Steering Wheel Command Center

On an older car with one or two contact rings, is there any way to add a function or two? Does each function have to have its own individual contact ring?

With one slip ring today I can operate the horn. When the slip ring recognizes that the horn button has been grounded, that action itself completes the circuit to the horn itself, because 12v+ is always connected to the horn, awaiting the ground signal.

Let’s say I disable the horn as it is now and set it up as one of four functions, each with a switch on the steering wheel. First, do I have to have 12v+ at that point, or can each switch be the ground signal, like the horn is now? And the notion of the resistor network…Am I thinking correctly that at the desired function, like a headlight, I’d have a relay that could recognize the right switch had been activated, so the headlight would come on?


If you make a serial data connection, you only need one slip ring (not including power/ground).

For more functionality, you’ll need a third slip ring. One possibility would be to implement a resistor network. Several switches are placed in parallel, each with a resistor set up in a binary system. No two switches show the same resistance, and any combination of switches can be determined by way of the total resistance shown. You have a ground connection, the third slip ring will be the return signal.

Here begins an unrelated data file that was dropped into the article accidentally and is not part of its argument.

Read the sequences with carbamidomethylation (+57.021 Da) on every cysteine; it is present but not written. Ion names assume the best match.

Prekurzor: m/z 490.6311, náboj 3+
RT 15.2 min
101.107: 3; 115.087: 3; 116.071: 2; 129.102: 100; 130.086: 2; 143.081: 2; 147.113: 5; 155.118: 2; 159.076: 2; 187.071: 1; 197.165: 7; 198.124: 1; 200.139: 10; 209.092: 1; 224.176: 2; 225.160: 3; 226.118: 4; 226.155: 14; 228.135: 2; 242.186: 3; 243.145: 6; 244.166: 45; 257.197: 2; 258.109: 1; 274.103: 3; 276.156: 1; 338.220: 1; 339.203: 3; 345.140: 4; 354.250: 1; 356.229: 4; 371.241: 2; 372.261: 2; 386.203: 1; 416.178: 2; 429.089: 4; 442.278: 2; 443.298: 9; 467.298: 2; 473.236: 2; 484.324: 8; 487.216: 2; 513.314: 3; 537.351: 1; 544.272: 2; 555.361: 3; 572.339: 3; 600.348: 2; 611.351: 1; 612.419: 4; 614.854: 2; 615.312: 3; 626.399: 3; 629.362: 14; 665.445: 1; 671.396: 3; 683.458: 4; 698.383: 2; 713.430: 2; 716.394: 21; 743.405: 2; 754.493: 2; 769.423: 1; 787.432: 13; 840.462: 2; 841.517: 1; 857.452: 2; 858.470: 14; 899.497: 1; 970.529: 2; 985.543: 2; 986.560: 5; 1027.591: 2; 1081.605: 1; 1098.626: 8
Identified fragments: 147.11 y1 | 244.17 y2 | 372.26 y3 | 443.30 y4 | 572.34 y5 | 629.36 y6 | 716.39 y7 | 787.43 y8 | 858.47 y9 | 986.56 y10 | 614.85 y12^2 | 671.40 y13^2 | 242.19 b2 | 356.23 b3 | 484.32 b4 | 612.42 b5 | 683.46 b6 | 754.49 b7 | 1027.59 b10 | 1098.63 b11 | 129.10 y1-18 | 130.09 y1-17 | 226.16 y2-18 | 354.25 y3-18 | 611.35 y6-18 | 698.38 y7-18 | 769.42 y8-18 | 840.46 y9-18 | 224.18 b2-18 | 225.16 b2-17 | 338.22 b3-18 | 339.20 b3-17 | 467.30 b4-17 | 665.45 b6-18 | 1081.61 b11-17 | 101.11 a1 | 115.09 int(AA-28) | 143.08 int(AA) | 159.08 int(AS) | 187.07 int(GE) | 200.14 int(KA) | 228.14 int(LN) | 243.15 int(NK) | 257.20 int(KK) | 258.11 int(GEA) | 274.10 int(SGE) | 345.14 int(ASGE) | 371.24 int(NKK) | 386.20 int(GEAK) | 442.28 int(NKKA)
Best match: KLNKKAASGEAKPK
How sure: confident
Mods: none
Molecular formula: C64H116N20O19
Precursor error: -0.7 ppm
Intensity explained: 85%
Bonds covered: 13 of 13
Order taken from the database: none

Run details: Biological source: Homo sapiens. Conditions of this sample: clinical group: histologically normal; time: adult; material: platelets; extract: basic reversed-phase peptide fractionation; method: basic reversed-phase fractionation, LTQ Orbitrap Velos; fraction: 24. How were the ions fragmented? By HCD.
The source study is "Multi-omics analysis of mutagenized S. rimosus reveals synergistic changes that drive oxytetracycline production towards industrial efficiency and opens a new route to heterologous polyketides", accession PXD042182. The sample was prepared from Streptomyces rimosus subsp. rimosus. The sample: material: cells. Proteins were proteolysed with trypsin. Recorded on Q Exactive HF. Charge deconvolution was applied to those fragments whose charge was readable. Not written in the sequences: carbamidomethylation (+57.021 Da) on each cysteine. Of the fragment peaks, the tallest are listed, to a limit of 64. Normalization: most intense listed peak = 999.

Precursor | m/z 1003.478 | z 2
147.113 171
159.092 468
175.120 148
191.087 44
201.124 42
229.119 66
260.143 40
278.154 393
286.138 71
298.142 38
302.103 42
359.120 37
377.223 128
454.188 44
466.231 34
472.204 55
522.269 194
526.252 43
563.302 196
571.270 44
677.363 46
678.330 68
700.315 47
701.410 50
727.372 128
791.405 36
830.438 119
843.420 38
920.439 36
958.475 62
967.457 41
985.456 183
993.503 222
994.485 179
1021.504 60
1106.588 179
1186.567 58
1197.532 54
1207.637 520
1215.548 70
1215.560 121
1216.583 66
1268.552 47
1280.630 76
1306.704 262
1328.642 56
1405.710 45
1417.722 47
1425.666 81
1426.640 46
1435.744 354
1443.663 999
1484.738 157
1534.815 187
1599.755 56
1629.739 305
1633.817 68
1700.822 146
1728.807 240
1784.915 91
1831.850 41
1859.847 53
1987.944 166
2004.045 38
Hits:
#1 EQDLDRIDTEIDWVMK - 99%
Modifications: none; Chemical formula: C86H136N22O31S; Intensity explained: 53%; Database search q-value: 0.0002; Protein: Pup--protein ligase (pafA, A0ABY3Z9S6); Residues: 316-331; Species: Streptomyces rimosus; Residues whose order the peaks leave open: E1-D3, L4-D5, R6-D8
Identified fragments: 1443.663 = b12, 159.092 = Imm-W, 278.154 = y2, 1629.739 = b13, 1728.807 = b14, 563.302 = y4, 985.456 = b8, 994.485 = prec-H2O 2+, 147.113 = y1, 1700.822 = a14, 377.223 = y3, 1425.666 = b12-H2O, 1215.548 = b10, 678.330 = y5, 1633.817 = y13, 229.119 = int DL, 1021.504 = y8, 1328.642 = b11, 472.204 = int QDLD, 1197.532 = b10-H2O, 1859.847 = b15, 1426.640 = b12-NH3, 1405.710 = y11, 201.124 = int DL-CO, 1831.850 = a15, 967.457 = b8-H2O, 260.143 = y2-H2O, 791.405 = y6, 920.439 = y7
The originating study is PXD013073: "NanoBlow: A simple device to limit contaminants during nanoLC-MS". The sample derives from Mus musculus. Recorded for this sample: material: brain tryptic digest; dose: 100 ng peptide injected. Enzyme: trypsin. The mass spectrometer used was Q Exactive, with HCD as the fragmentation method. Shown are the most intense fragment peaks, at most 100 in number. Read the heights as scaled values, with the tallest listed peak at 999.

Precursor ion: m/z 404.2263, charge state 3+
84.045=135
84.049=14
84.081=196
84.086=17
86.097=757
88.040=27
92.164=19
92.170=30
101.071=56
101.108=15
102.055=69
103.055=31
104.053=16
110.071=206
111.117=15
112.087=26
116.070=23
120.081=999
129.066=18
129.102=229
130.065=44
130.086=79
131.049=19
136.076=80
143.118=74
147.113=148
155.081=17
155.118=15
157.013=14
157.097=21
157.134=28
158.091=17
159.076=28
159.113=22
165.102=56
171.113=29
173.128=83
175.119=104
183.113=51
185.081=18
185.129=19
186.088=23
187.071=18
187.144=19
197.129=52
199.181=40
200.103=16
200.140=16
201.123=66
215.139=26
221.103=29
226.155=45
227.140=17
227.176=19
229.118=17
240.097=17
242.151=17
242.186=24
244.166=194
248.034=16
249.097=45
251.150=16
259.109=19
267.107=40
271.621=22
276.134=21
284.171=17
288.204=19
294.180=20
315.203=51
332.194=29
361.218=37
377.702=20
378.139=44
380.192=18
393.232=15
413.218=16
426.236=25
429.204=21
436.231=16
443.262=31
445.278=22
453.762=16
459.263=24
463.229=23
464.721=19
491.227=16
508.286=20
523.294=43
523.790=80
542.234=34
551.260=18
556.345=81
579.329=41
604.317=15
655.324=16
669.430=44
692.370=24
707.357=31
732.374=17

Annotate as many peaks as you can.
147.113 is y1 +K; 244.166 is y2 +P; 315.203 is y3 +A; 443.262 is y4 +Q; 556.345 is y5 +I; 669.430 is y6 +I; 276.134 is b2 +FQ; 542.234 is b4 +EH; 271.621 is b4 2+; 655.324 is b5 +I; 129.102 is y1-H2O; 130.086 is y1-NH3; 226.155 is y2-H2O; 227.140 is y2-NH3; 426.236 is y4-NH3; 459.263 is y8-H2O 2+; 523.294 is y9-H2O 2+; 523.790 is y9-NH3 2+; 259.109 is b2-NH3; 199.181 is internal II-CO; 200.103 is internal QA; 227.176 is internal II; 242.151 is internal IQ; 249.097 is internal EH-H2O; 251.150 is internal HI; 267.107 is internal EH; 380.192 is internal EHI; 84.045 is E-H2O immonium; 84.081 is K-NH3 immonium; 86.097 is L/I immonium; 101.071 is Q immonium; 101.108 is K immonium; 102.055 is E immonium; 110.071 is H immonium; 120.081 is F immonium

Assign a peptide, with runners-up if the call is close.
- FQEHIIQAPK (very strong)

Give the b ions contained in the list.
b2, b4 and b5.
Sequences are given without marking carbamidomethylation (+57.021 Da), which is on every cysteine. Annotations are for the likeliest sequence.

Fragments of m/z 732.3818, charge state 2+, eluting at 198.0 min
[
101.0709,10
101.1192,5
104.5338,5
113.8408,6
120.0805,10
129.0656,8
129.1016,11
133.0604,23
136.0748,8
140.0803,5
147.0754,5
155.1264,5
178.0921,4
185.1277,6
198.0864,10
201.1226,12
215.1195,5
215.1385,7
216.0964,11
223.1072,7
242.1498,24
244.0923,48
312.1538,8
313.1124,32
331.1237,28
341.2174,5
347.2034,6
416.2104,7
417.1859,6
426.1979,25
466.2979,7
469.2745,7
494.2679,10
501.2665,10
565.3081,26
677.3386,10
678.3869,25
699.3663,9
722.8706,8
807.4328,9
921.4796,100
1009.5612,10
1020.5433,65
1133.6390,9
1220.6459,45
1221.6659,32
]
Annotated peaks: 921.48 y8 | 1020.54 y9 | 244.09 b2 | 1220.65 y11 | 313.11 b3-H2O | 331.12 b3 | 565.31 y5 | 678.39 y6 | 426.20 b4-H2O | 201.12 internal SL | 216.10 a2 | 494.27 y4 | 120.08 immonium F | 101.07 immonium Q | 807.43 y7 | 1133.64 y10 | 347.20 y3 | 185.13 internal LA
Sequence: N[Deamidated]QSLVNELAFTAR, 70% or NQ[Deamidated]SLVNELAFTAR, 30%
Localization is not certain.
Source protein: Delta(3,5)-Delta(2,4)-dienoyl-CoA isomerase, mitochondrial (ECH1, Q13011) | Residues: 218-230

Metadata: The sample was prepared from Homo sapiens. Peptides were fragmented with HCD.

I’m not sure what kind of issues you’ll run into with resistance in the slipring, intermittent contact, etc., but it’s worth a look into for a really inexpensive solution.
The “receiver” will require either a microcontroller or a handful of op-amps set up to detect voltage/resistance levels, so this isn’t an overnight project, but it’s not complicated.

Imagine this setup…

                  |    |    |    |
                  S1   S2   S3   S4
                  |    |    |    |


  • G=ground
  • S=switch (normally open)
  • M=your measuring device
  • R1=100 ohms
  • R2=200 ohms
  • R3=400 ohms
  • R4=800 ohms.

With NO switches pressed, the slip ring will read an OPEN. If you press switch S1, you read 100 ohm. S2 pressed reads 300 ohm. S3 pressed reads 700 ohm, etc. Combinations of buttons will read as if it was some binary combination of the resistances.

Above is a snippet.

Thank you to @MacGyverS2000 for providing a clever solution.